Without hesitation you can head over to the YAPP GitHub, grab that sweet OpenSCAD code, and get cracking with the demos. Provided for your convenience are a number of examples for enclosing some common items, such as Arduinos and ESP32 modules, so you can use those as a springboard to get your own code in place. YAPP works based off the PCB — by specifying programmatically since this is OpenSCAD — outer dimensions, mounting post locations first. Next you define openings in the six faces of the box, and the tool happily spits out a platter with the base and lid ready to drop into Cura (or your slicer of choice) What could be easier?

End face cutouts

And before you start on non-rectangular designs, this is a rectangular box generator for rectangular PCBs. That is all this is designed for, and as far as we can tell, it does that one job well.

Of course, this is by no means the first enclosure generator to grace these pages, far from it. Here’s one for starters. If you’re here for tips to help make better designs, check this out, and finally 3DHubs also has a nice guide for you. Happy printing!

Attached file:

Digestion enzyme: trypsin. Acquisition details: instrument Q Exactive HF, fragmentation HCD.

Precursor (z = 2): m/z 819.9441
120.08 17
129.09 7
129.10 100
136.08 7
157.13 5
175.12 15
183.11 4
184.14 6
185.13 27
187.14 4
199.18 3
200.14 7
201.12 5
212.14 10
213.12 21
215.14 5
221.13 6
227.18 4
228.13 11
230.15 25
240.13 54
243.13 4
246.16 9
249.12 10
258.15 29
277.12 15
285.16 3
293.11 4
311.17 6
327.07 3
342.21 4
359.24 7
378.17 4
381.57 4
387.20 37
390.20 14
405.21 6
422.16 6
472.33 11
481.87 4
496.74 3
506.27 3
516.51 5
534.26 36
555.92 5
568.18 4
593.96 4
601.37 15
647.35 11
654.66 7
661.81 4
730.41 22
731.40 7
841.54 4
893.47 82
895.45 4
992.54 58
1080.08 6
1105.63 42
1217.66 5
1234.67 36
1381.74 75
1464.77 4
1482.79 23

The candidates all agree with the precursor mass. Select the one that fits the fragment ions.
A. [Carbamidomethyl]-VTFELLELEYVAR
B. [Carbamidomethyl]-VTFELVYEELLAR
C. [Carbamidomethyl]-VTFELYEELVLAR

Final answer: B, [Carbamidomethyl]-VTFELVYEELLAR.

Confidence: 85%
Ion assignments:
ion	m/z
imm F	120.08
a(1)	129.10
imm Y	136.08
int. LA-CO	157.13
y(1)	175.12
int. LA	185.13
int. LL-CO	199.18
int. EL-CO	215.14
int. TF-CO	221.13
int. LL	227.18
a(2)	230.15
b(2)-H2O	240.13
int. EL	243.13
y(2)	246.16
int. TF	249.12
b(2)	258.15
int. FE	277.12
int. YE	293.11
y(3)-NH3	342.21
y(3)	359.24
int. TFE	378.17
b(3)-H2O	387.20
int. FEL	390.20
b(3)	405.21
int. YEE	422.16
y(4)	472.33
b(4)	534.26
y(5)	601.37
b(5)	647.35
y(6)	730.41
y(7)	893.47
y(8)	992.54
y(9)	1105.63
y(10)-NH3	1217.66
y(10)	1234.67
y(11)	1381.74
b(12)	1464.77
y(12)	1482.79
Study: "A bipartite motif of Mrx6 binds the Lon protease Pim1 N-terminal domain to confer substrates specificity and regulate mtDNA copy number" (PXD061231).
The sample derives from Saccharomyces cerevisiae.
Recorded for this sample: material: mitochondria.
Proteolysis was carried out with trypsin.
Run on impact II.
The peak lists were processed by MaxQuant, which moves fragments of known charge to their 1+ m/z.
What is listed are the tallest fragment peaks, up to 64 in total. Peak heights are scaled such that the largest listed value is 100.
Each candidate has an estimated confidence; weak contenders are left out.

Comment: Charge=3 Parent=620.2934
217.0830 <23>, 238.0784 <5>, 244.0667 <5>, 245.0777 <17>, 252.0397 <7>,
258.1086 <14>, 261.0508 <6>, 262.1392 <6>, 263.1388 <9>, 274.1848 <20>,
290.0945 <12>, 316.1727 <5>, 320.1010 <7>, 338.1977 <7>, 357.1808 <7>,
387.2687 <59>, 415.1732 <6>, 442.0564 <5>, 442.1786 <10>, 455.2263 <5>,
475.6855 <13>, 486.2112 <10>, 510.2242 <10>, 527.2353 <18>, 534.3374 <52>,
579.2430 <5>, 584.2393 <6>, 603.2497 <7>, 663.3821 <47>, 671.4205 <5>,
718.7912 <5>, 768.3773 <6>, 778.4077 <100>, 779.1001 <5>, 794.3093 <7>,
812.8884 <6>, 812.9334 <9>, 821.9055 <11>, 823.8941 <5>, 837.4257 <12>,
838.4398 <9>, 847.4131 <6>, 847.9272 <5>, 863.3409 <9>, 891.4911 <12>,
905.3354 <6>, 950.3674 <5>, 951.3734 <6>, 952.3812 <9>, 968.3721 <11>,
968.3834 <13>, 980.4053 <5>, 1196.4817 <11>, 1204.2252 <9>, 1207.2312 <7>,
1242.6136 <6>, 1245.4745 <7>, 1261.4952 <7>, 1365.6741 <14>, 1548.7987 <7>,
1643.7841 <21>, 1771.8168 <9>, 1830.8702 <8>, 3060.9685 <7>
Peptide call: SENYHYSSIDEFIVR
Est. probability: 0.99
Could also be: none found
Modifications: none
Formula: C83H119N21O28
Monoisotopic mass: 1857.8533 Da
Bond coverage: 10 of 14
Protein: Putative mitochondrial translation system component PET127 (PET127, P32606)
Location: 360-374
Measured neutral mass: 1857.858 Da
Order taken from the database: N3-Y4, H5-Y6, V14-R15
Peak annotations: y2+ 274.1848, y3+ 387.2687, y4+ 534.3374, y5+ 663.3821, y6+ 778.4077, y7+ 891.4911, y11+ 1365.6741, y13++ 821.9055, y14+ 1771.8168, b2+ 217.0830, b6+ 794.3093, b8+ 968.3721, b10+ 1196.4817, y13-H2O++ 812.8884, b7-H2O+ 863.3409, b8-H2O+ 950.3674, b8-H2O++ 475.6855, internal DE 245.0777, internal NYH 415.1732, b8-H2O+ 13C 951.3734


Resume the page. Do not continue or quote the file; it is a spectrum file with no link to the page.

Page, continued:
Planar PCB Coils As An Alternative To Winding Transformers

Those readers who have experimented with winding their own inductors will know that it’s not an easy task, and when those inductors are handling high voltages it can be especially tricky to maintain adequate insulation between layers of windings. [Open Frime TV] has a video addressing this in a novel way, by creating the windings for a switch-mode power supply transformer using stacked PCB coils instead of wire (Russian language; you’ll have to enable YouTube’s subtitle auto-translation).

The video below the break makes for a handy primer on PCB coil construction, reminding the viewer that the turns need all to lie in the same direction as well as the importance of insulation between windings. There’s a discussion of the properties of a PCB coil in relation to the switching frequency, and once the transformer has been assembled, we see it hooked up to a power supply board for a test. What happens next may be familiar to seasoned transformer-winders; nothing works, and the transformer gets hot. In making the PCB he’s left some copper on each board which amounts to a shorted turn — cutting these allows the transformer to work perfectly.

This technique might not be the solution to all transformer woes, but makes for an interesting option if your work takes you in the direction of winding transformers. If PCB coils take your interest, how about a Tesla coil using them?